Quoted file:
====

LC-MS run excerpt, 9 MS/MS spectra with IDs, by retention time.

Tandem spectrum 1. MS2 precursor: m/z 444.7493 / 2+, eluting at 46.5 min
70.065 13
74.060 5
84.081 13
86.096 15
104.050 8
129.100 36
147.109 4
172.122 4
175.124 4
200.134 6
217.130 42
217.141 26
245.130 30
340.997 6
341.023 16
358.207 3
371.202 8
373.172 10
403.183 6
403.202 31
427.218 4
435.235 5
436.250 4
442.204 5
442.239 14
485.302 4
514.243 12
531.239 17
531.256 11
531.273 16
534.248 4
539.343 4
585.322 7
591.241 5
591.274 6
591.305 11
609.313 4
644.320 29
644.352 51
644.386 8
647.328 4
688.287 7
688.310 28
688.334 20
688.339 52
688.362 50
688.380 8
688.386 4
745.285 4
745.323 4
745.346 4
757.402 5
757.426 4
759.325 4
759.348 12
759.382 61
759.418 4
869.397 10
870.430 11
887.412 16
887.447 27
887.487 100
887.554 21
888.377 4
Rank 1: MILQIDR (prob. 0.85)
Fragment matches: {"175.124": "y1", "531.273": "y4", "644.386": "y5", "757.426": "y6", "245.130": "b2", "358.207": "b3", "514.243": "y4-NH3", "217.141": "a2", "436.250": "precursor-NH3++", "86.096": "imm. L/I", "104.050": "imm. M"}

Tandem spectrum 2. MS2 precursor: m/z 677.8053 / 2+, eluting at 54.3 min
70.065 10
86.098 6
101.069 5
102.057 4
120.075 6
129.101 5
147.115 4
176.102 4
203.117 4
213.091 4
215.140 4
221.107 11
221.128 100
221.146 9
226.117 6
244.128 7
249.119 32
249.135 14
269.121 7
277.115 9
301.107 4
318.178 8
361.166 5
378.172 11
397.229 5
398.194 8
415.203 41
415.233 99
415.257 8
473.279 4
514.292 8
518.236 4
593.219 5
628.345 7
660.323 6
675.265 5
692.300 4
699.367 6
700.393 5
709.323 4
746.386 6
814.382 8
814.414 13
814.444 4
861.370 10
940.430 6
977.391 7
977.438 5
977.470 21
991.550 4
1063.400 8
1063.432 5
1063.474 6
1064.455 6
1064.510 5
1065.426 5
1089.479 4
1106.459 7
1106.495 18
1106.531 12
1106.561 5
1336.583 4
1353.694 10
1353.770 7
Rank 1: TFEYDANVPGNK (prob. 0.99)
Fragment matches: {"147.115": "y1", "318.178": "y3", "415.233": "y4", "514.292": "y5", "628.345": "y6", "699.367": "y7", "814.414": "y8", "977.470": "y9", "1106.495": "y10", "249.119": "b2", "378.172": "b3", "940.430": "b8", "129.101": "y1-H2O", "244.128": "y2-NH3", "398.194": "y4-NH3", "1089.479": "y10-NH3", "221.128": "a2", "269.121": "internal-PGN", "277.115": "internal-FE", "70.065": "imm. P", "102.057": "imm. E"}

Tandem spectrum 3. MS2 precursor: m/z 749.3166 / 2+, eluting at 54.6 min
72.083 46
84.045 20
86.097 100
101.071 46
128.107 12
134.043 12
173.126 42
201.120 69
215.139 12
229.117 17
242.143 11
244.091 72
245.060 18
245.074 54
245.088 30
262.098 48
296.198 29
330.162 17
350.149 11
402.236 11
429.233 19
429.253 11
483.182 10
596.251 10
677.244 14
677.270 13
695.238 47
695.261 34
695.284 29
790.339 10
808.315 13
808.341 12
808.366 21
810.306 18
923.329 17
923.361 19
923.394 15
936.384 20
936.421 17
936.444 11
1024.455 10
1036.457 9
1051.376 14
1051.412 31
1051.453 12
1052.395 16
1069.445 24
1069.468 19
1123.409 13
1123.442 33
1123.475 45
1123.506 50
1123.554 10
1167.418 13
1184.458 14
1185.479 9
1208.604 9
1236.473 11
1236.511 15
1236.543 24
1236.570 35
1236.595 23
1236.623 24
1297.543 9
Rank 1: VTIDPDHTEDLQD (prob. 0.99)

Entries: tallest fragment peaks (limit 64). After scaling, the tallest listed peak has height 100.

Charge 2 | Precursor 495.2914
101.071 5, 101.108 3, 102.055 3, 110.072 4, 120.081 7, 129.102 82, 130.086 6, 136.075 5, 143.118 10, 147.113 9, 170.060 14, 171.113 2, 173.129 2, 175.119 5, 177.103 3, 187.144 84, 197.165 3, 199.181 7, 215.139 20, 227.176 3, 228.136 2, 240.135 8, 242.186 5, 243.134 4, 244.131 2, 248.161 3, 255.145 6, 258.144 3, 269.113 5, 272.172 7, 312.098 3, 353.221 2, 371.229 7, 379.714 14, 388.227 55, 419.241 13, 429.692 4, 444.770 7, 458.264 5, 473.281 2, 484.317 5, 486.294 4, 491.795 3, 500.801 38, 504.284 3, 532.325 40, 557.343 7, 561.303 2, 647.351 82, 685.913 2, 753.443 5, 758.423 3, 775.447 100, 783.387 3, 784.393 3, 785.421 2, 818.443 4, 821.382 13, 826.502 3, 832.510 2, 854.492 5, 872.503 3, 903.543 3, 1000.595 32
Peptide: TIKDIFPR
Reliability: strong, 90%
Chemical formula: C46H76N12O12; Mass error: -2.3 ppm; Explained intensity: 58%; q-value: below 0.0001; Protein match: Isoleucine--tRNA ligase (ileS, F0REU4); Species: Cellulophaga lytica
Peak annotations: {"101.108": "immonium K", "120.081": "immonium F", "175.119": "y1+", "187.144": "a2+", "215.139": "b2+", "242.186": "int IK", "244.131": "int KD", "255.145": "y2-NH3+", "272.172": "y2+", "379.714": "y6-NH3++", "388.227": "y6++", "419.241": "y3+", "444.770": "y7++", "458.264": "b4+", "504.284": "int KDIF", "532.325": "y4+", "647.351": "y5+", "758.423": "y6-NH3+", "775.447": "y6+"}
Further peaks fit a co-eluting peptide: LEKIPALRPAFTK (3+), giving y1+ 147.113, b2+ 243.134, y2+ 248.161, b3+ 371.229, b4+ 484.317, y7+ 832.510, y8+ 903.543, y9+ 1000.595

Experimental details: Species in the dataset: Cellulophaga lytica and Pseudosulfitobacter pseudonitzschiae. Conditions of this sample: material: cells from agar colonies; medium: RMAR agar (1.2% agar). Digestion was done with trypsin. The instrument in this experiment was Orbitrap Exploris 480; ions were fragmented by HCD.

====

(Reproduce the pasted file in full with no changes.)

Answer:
LC-MS run excerpt, 9 MS/MS spectra with IDs, by retention time.

Tandem spectrum 1. MS2 precursor: m/z 444.7493 / 2+, eluting at 46.5 min
70.065 13
74.060 5
84.081 13
86.096 15
104.050 8
129.100 36
147.109 4
172.122 4
175.124 4
200.134 6
217.130 42
217.141 26
245.130 30
340.997 6
341.023 16
358.207 3
371.202 8
373.172 10
403.183 6
403.202 31
427.218 4
435.235 5
436.250 4
442.204 5
442.239 14
485.302 4
514.243 12
531.239 17
531.256 11
531.273 16
534.248 4
539.343 4
585.322 7
591.241 5
591.274 6
591.305 11
609.313 4
644.320 29
644.352 51
644.386 8
647.328 4
688.287 7
688.310 28
688.334 20
688.339 52
688.362 50
688.380 8
688.386 4
745.285 4
745.323 4
745.346 4
757.402 5
757.426 4
759.325 4
759.348 12
759.382 61
759.418 4
869.397 10
870.430 11
887.412 16
887.447 27
887.487 100
887.554 21
888.377 4
Rank 1: MILQIDR (prob. 0.85)
Fragment matches: {"175.124": "y1", "531.273": "y4", "644.386": "y5", "757.426": "y6", "245.130": "b2", "358.207": "b3", "514.243": "y4-NH3", "217.141": "a2", "436.250": "precursor-NH3++", "86.096": "imm. L/I", "104.050": "imm. M"}

Tandem spectrum 2. MS2 precursor: m/z 677.8053 / 2+, eluting at 54.3 min
70.065 10
86.098 6
101.069 5
102.057 4
120.075 6
129.101 5
147.115 4
176.102 4
203.117 4
213.091 4
215.140 4
221.107 11
221.128 100
221.146 9
226.117 6
244.128 7
249.119 32
249.135 14
269.121 7
277.115 9
301.107 4
318.178 8
361.166 5
378.172 11
397.229 5
398.194 8
415.203 41
415.233 99
415.257 8
473.279 4
514.292 8
518.236 4
593.219 5
628.345 7
660.323 6
675.265 5
692.300 4
699.367 6
700.393 5
709.323 4
746.386 6
814.382 8
814.414 13
814.444 4
861.370 10
940.430 6
977.391 7
977.438 5
977.470 21
991.550 4
1063.400 8
1063.432 5
1063.474 6
1064.455 6
1064.510 5
1065.426 5
1089.479 4
1106.459 7
1106.495 18
1106.531 12
1106.561 5
1336.583 4
1353.694 10
1353.770 7
Rank 1: TFEYDANVPGNK (prob. 0.99)
Fragment matches: {"147.115": "y1", "318.178": "y3", "415.233": "y4", "514.292": "y5", "628.345": "y6", "699.367": "y7", "814.414": "y8", "977.470": "y9", "1106.495": "y10", "249.119": "b2", "378.172": "b3", "940.430": "b8", "129.101": "y1-H2O", "244.128": "y2-NH3", "398.194": "y4-NH3", "1089.479": "y10-NH3", "221.128": "a2", "269.121": "internal-PGN", "277.115": "internal-FE", "70.065": "imm. P", "102.057": "imm. E"}

Tandem spectrum 3. MS2 precursor: m/z 749.3166 / 2+, eluting at 54.6 min
72.083 46
84.045 20
86.097 100
101.071 46
128.107 12
134.043 12
173.126 42
201.120 69
215.139 12
229.117 17
242.143 11
244.091 72
245.060 18
245.074 54
245.088 30
262.098 48
296.198 29
330.162 17
350.149 11
402.236 11
429.233 19
429.253 11
483.182 10
596.251 10
677.244 14
677.270 13
695.238 47
695.261 34
695.284 29
790.339 10
808.315 13
808.341 12
808.366 21
810.306 18
923.329 17
923.361 19
923.394 15
936.384 20
936.421 17
936.444 11
1024.455 10
1036.457 9
1051.376 14
1051.412 31
1051.453 12
1052.395 16
1069.445 24
1069.468 19
1123.409 13
1123.442 33
1123.475 45
1123.506 50
1123.554 10
1167.418 13
1184.458 14
1185.479 9
1208.604 9
1236.473 11
1236.511 15
1236.543 24
1236.570 35
1236.595 23
1236.623 24
1297.543 9
Rank 1: VTIDPDHTEDLQD (prob. 0.99)

Entries: tallest fragment peaks (limit 64). After scaling, the tallest listed peak has height 100.

Charge 2 | Precursor 495.2914
101.071 5, 101.108 3, 102.055 3, 110.072 4, 120.081 7, 129.102 82, 130.086 6, 136.075 5, 143.118 10, 147.113 9, 170.060 14, 171.113 2, 173.129 2, 175.119 5, 177.103 3, 187.144 84, 197.165 3, 199.181 7, 215.139 20, 227.176 3, 228.136 2, 240.135 8, 242.186 5, 243.134 4, 244.131 2, 248.161 3, 255.145 6, 258.144 3, 269.113 5, 272.172 7, 312.098 3, 353.221 2, 371.229 7, 379.714 14, 388.227 55, 419.241 13, 429.692 4, 444.770 7, 458.264 5, 473.281 2, 484.317 5, 486.294 4, 491.795 3, 500.801 38, 504.284 3, 532.325 40, 557.343 7, 561.303 2, 647.351 82, 685.913 2, 753.443 5, 758.423 3, 775.447 100, 783.387 3, 784.393 3, 785.421 2, 818.443 4, 821.382 13, 826.502 3, 832.510 2, 854.492 5, 872.503 3, 903.543 3, 1000.595 32
Peptide: TIKDIFPR
Reliability: strong, 90%
Chemical formula: C46H76N12O12; Mass error: -2.3 ppm; Explained intensity: 58%; q-value: below 0.0001; Protein match: Isoleucine--tRNA ligase (ileS, F0REU4); Species: Cellulophaga lytica
Peak annotations: {"101.108": "immonium K", "120.081": "immonium F", "175.119": "y1+", "187.144": "a2+", "215.139": "b2+", "242.186": "int IK", "244.131": "int KD", "255.145": "y2-NH3+", "272.172": "y2+", "379.714": "y6-NH3++", "388.227": "y6++", "419.241": "y3+", "444.770": "y7++", "458.264": "b4+", "504.284": "int KDIF", "532.325": "y4+", "647.351": "y5+", "758.423": "y6-NH3+", "775.447": "y6+"}
Further peaks fit a co-eluting peptide: LEKIPALRPAFTK (3+), giving y1+ 147.113, b2+ 243.134, y2+ 248.161, b3+ 371.229, b4+ 484.317, y7+ 832.510, y8+ 903.543, y9+ 1000.595

Experimental details: Species in the dataset: Cellulophaga lytica and Pseudosulfitobacter pseudonitzschiae. Conditions of this sample: material: cells from agar colonies; medium: RMAR agar (1.2% agar). Digestion was done with trypsin. The instrument in this experiment was Orbitrap Exploris 480; ions were fragmented by HCD.